Guidance for wearing masks

Last updated 4/19/2021.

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People in shop wear masks and distance

A mandatory mask-wearing requirement for Colorado first went into effect in July 2020 and recently was amended in Executive Order D 2021 079 on April 3, 2021.

The updated Executive Order will continue to require mask-wearing for all counties in schools (including extracurricular activities), child care centers, indoor children’s camps, public-facing state government facilities, emergency medical and other healthcare settings, personal services and limited healthcare settings as defined by Public Health Order (PHO) 20-36, congregate care facilities, prisons, and jails. In counties with one-week disease incidence rates over 35 per 100,000 -- which are known in Dial 3.0 as blue, yellow, orange, red, and purple counties -- masks must also be worn in public indoor settings where 10 or more unvaccinated individuals or individuals of unknown vaccination status are present.

Local communities may have additional mask restrictions.

Fast facts

The order requires people in Colorado who are 11 years and older to wear a mask over their noses and mouths when entering or within the following public and private settings:

  1. Preschool through grade 12 schools (including extracurricular activities), child care centers and services, and indoor children’s camps;
  2. Public areas of state government facilities, and areas in state government facilities where members of the public come into contact with state government employees;
  3. Congregate care facilities, including nursing facilities, assisted living residences, intermediate care facilities, and group homes;
  4. Prisons;
  5. Jails;
  6. Emergency medical and other healthcare settings (including hospitals, ambulance service centers, urgent care centers, non-ambulatory surgical structures, clinics, doctors’ offices, and non-urgent care medical structures);
  7. Personal services, as defined by Public Health Order (PHO) 20-36; and
  8. Limited healthcare settings, as defined by PHO 20-36.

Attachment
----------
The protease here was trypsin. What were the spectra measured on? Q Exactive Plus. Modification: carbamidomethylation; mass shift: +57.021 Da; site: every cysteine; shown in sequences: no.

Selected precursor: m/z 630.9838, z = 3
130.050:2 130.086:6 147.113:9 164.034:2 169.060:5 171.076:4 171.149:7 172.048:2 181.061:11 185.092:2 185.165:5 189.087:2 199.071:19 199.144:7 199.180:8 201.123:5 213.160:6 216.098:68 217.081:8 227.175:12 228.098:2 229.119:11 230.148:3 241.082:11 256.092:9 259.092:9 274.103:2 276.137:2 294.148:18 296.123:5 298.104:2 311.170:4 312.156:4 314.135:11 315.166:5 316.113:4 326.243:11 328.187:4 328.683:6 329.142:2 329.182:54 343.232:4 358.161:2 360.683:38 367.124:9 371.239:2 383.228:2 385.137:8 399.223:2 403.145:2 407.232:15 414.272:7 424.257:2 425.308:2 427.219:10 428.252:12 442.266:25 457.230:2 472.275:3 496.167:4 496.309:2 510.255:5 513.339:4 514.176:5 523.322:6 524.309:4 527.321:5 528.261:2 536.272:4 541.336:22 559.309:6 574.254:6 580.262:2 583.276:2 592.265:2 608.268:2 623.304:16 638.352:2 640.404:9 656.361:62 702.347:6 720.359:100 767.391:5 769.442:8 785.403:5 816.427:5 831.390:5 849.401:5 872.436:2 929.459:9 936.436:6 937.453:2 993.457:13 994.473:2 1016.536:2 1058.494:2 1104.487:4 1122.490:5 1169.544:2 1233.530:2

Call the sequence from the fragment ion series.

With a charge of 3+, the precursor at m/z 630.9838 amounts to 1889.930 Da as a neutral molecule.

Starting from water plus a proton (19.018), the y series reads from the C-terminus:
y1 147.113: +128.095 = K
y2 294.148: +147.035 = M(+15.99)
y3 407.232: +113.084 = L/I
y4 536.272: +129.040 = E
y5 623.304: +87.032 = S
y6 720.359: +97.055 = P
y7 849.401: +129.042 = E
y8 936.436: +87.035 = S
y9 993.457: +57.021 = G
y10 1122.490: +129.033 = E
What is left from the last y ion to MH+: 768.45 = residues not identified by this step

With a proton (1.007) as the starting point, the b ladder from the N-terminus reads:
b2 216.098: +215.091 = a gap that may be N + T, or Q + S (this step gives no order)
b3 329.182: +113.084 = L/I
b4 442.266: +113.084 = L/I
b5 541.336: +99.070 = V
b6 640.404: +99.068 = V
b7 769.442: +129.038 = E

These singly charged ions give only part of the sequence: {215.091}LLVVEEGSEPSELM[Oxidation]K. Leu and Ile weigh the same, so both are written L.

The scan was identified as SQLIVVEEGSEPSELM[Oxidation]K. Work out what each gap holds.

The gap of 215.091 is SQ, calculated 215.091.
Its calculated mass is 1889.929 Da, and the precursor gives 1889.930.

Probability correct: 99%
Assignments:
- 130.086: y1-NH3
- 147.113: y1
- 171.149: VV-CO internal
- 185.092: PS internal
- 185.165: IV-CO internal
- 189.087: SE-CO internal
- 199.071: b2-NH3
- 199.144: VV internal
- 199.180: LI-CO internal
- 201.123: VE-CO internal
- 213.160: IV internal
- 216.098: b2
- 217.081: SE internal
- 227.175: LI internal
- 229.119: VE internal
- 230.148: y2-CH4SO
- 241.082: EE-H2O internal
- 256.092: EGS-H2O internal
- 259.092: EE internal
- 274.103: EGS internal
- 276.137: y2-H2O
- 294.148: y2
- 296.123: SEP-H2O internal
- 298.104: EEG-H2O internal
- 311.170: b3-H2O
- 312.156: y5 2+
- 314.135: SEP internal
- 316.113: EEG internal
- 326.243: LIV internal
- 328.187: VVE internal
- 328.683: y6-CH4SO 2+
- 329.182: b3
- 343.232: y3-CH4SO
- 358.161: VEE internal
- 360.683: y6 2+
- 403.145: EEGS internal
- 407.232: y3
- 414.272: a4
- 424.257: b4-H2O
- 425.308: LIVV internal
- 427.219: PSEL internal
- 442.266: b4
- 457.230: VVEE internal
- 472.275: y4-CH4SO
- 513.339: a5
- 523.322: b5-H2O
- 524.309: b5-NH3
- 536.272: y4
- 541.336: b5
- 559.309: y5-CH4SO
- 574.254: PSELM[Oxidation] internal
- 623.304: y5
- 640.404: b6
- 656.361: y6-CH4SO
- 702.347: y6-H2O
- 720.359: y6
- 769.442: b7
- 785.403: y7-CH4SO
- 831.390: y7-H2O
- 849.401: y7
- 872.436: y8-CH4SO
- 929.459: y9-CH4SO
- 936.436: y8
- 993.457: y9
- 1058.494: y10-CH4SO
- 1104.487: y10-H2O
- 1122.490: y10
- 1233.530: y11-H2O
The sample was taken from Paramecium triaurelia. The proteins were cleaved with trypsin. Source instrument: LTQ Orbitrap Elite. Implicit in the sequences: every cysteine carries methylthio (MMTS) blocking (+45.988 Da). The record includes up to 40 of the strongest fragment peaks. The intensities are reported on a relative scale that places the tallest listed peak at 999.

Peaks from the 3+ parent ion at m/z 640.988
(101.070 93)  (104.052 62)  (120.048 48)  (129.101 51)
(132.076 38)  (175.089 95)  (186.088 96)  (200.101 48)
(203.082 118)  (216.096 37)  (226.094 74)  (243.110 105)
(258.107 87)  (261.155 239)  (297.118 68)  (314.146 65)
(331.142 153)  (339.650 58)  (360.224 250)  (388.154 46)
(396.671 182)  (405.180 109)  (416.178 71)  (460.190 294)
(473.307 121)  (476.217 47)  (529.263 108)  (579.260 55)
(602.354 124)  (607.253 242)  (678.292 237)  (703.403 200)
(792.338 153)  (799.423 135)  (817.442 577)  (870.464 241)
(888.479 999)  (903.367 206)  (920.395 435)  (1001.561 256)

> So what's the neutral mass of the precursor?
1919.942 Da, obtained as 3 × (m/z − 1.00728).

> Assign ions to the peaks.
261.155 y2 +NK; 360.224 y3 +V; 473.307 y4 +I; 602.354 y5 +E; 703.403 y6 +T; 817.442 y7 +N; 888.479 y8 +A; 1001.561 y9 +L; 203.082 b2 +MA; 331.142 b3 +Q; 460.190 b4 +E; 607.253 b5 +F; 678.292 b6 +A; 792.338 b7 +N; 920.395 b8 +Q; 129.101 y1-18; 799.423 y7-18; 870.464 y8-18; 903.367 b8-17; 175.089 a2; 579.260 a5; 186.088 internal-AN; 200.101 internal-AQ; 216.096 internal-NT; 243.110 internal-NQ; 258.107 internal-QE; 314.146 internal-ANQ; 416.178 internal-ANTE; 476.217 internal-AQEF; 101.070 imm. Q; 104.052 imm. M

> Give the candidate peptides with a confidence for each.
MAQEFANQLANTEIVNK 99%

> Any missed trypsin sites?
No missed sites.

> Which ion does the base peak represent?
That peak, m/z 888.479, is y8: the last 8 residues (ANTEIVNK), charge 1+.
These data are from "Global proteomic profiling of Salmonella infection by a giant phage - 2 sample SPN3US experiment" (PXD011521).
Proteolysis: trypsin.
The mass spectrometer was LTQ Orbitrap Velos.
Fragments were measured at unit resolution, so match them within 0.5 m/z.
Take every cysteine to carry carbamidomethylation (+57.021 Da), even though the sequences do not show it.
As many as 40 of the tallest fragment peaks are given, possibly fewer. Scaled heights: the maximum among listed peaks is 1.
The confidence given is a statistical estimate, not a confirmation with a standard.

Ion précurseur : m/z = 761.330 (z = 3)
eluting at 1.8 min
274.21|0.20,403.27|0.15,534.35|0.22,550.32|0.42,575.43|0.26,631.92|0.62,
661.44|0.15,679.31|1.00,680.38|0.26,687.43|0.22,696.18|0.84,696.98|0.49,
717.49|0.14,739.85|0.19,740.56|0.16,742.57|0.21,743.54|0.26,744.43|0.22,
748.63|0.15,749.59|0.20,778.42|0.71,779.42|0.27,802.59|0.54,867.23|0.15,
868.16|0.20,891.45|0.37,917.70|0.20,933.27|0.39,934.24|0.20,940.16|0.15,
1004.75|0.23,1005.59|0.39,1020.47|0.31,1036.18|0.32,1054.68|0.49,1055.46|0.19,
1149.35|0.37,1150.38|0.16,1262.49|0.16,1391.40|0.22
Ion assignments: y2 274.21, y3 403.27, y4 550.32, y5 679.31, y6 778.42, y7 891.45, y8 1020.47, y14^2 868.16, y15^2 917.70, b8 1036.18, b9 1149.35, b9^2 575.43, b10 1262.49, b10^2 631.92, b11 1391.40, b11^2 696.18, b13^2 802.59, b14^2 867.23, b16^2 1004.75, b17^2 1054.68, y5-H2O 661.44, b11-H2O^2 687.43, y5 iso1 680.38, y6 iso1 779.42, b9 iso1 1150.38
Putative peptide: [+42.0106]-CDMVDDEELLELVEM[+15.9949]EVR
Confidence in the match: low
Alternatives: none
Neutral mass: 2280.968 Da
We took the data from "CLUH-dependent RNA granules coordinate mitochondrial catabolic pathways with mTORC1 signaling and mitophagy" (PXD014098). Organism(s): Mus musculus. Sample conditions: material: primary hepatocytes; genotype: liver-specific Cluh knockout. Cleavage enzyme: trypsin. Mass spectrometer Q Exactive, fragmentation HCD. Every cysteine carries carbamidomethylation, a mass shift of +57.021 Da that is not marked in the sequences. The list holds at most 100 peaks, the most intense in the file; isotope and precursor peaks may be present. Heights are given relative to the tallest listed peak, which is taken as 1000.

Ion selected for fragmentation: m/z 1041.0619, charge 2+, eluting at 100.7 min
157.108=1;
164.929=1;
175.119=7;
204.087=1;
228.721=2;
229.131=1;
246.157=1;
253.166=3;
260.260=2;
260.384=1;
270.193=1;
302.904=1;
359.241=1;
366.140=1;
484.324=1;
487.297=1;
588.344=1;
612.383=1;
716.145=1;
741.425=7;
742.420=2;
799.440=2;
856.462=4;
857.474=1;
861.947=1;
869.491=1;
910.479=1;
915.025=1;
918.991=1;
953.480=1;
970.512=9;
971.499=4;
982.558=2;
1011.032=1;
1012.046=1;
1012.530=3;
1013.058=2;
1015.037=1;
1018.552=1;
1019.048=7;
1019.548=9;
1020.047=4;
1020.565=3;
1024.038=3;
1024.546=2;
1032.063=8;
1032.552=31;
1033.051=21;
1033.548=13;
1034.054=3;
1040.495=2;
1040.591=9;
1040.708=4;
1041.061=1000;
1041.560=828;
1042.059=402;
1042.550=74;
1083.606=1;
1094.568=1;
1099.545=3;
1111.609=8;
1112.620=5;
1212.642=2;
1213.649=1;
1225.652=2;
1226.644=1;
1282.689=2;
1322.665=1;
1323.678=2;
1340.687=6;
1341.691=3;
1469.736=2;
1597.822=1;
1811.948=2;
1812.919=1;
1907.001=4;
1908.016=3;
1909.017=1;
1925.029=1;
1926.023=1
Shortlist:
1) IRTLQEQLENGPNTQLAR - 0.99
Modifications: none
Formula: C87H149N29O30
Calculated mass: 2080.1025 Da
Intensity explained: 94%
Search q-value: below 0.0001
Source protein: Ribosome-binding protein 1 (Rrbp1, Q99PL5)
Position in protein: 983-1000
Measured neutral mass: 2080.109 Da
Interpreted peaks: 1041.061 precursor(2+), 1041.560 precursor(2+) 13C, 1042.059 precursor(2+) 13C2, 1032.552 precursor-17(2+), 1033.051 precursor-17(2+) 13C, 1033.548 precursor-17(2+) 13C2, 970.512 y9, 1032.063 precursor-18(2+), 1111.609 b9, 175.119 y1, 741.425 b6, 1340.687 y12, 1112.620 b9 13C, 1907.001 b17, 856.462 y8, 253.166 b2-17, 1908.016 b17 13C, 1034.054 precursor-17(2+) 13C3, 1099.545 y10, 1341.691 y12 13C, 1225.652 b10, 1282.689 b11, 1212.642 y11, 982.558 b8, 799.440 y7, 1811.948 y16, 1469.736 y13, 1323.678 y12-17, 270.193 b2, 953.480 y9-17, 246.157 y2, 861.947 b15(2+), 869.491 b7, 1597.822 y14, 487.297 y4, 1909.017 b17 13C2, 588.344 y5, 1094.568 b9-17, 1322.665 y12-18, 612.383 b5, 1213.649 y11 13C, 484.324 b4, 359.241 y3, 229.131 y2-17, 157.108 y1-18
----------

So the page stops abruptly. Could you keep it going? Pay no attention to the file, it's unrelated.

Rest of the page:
In counties with one-week disease incidence rates in excess of 35 per 100,000, masks are required to be worn when entering or within public indoor spaces where 10 or more unvaccinated individuals or individuals of unknown vaccination status are present.

People who do not have to wear a mask include:

  • People who are 10 years old and younger.
  • People who cannot medically tolerate a face covering.
  • Children ages 2 and under should NOT wear masks or cloth face coverings.

Research shows that people who have no symptoms can spread COVID-19. Wearing a mask helps minimize the spread of the virus. Find step-by-step instructions for making homemade masks at the BBC’s website.

What is the most recent science behind universal mask-wearing?

Masks should:

  • Be clean and in good repair.
  • Fit snugly, but comfortably against the side of the face.
  • Be secure.
  • Include multiple layers of fabric.
  • Allow for breathing without restriction.
  • Be able to be laundered and machine dried (if reusable).
  • Be on the wearer's face.
  • Be laundered on a daily basis (if reusable) or thrown away after use (if disposable).

Masks should not:

  • Have anything hanging off the facial covering that would create a food safety hazard.
  • Have holes or tears. 
  • Be shared with others.
Icon of person wearing a mask

Other tips:
  • Wash your hands before and after putting a mask in place.

  • Do not touch the mask again until you remove it.

  • For better protection, you can wear a cloth mask with multiple layers, or you can wear a disposable mask underneath a cloth mask. The second mask should push the edges of the inner mask against your face.

  • Do not wear two disposable masks at the same time. Disposable masks are not designed to fit tightly and wearing more than one will not improve fit.

  • There is no need to combine a KN95 mask with another mask in most non-healthcare settings. Only use one KN95 mask at a time.

  • Masks should be positioned so that there is no need to adjust or otherwise touch the face frequently.

  • If your mask becomes soiled or hard to breathe through, you should remove and not wear again until laundered.

  • Remove your mask to eat and drink and if it is still in good repair, you may continue to use it.

  • Cloth masks should be carefully folded so that the outer surface is held inward and against itself to reduce contact with the outer surface during storage.  The folded mask can be stored between uses in a clean sealable paper bag or breathable container.  Store your mask with your personal items.

For businesses

Sign with two people wearing masks. Says that Mask required to enter per state order.